India’s central bank, Reserve Bank of India, has issued the guidelines for implementation of Basel III capital regulations for banks in India.
These guidelines will be effective from January 1, 2013 and the Basel III capital ratios will have to be fully implemented by March 31, 2018. This gives banks a period of 6 years.
Under Basel III, the backs will need to maintain a capital of 11.5% of risk-weighted assets in contrast with the current 9%. The norms also have a stricter definition of Tier I capital which now must be made up mostly of common equity. From 2013 till 2018 the capital ration to be maintained will be increased gradually.
The Basel III norms also provide additional guidance on aspects such as Capital Conservation Buffer and Leverage ratio.
The capital conservation buffer (CCB) is designed to ensure that banks build up capital buffers during normal times (i.e. outside periods of stress) which can be drawn down as losses are incurred during a stressed period. The requirement is based on simple capital conservation rules designed to avoid breaches of minimum capital requirements. In addition to the minimum total of 8% , banks will be required to hold a capital conservation buffer of 2.5% of RWAs in the form of Common Equity to withstand future periods of stress.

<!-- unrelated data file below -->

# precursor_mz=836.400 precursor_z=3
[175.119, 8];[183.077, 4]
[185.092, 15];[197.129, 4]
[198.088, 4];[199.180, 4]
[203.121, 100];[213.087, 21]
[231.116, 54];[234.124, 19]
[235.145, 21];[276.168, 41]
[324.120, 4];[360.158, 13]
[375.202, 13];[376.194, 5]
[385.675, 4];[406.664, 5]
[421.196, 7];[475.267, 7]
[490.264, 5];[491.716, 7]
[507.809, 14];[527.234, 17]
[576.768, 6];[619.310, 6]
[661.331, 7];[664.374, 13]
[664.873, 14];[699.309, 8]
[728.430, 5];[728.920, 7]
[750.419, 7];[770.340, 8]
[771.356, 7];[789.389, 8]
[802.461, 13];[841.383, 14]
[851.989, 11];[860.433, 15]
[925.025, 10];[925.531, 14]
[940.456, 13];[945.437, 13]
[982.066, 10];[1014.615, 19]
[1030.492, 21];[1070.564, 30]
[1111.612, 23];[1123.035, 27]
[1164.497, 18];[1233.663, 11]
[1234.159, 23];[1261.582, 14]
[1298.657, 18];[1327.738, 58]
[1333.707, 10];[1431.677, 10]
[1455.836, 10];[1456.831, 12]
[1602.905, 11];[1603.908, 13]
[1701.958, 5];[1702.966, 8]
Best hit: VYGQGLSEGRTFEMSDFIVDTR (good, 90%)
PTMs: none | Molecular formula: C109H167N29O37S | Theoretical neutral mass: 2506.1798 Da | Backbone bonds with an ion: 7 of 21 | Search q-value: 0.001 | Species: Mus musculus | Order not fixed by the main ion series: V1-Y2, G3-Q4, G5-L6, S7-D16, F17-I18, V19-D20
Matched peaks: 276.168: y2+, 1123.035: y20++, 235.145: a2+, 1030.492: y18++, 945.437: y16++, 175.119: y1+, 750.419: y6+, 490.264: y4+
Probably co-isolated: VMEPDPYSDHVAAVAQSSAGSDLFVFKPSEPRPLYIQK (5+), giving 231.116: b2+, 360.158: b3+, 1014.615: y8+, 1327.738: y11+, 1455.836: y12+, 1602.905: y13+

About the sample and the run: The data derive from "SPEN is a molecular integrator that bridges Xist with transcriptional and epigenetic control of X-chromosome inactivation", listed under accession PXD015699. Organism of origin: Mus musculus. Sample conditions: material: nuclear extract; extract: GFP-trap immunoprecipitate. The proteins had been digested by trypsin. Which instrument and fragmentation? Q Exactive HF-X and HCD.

Further, a countercyclical capital buffer within a range of 0 – 2.5% of RWAs in form of Common Equity or other fully loss absorbing capital will be implemented according to national circumstances. The purpose of countercyclical capital buffer is to achieve the broader macro-prudential goal of protecting the banking sector from periods of excess aggregate credit growth.
The capital requirements will be supplemented by a non-risk based leverage ratio which is proposed to be calibrated with a Tier 1 leverage ratio of 3%.